San Gabriel – The group “Chapel of Charlemagne” that is led by world renowned Professor Dr. Robert Fowells, emeritus professor of music at California State University at Los Angeles, and assistant director, Karen Miller, will perform at San Gabriel Mission on Sun., Dec. 6, said a mission spokesperson.
The event, “A Gregorian Chant Concert,” will start at 4:30 p.m. in the old Mission Church at 429 S. Junipero Serra Dr. at the intersection of Mission Road. The program will offer chants for Quadragesima, Advent and Christmas.
Presale tickets are $5 each. Tickets will be $7 at the door if seats are available. Tickets may be purchased in advance at the Mission Rectory between the hours of 9 a.m. and 8 p.m. Monday through Friday and between 9 a.m. and 4 p.m. on Saturday and Sunday.
“The Chapel of Charlemagne” is the performance group for the Los Angeles Gregorian Institute, which is part of the Roger Wagner Center for Choral Studies at Cal State University Los Angeles. There are 18 members of various faiths. The group’s purpose is the enjoyment of singing the chant and the need to preserve it, says Fowells. He said the group is named for Charlemagne in order to honor him for causing the beginning of music notation.
Before there was any notation, monks had to memorize the whole year’s chant and there was considerable variety around Europe, continued Fowells. He said the German monks went to work and developed little signs above the chant master’s manuscripts that showed him directions to make with his hand to help remind the monks about the melodic direction of the chants they had not sung since the year before that. These signs also had rhythmic suggestions, faster or slower, whichever weren’t recognized until about 50 years ago by the monks of Solesmes in France.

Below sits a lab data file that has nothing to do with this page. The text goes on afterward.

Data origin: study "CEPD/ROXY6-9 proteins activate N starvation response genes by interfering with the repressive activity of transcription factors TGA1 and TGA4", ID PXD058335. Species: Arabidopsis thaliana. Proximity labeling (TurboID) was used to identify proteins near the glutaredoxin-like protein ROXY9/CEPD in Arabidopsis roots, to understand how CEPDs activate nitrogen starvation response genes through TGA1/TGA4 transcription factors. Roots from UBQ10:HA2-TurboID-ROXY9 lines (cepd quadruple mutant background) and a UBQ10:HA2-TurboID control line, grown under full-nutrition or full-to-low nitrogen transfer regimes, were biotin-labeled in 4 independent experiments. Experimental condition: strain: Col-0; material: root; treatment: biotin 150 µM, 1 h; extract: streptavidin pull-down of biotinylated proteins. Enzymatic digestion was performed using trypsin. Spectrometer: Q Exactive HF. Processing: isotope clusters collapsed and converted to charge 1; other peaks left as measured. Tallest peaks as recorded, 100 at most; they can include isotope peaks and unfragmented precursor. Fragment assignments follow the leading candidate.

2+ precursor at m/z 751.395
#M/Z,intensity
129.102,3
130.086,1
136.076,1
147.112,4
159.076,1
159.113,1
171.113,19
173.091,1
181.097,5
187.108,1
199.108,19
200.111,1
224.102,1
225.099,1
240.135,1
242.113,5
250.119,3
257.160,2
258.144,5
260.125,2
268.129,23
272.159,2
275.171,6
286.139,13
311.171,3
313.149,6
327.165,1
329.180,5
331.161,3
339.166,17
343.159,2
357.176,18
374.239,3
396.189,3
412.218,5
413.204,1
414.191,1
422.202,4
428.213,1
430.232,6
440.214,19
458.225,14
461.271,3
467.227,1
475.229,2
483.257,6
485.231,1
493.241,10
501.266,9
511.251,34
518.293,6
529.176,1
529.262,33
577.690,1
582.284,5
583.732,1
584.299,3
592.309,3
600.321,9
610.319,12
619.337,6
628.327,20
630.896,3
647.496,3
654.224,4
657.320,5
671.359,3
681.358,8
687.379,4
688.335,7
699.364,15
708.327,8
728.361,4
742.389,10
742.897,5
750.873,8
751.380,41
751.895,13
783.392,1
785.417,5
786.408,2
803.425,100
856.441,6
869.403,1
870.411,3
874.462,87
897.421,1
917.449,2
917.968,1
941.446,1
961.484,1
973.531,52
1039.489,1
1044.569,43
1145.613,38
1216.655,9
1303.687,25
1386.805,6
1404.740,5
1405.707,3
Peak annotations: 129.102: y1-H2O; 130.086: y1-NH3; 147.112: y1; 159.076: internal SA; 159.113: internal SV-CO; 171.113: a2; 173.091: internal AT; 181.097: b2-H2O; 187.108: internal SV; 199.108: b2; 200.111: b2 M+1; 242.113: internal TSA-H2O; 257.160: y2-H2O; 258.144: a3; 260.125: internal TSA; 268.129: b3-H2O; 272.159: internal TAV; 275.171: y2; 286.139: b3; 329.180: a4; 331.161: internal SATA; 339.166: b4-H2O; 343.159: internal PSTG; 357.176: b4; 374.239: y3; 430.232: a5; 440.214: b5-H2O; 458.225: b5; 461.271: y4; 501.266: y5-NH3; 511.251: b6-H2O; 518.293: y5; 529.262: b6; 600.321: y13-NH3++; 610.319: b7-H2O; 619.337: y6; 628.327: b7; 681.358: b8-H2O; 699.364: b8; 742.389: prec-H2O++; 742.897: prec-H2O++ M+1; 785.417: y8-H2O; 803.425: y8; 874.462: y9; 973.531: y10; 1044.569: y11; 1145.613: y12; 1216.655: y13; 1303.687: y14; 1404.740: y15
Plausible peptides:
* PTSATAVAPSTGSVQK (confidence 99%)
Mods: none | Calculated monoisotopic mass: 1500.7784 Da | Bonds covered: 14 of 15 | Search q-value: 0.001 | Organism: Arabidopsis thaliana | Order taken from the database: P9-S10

Fowells wrote a book "Chant Made Simple." It was written as a small introduction to chant using short, simple chants that have texts familiar to all churches, he said. “Chant is not only the earliest music we can transcribe, it is a beautiful art form like nothing else in western music,” Fowells stated.
“Over the early centuries AD what probably started as a simple intonation of the text was given melodic designs that gave the text an ornamentation to agree with the church's architecture, the colorful windows and the priest's robes. And it was the sound that carried the Christian message for 1,500 years before there were Protestants and 500 more years before the Catholic Church dropped Latin. Any church should be willing to use an occasional chant because of its history.”
The book also wants to make the chant available to early music lovers. Fowells said it uses copies of the latest chant editions which have not only the square notation of most chant books but also has the earliest notation developed by Charlemagne's monks which do not tell exact pitch but do give indications of rhythm (faster, slower) and emphasis on particular words, giving the chant a different rhythm than the previous practice which said that each note had the same value. The introduction to the book describes the early notation, how it should be applied, Latin pronunciation and methods for teaching the chant.
Free parking is available in the church lot or on nearby streets.
More information about the concert is available by calling Al Sanchez at the mission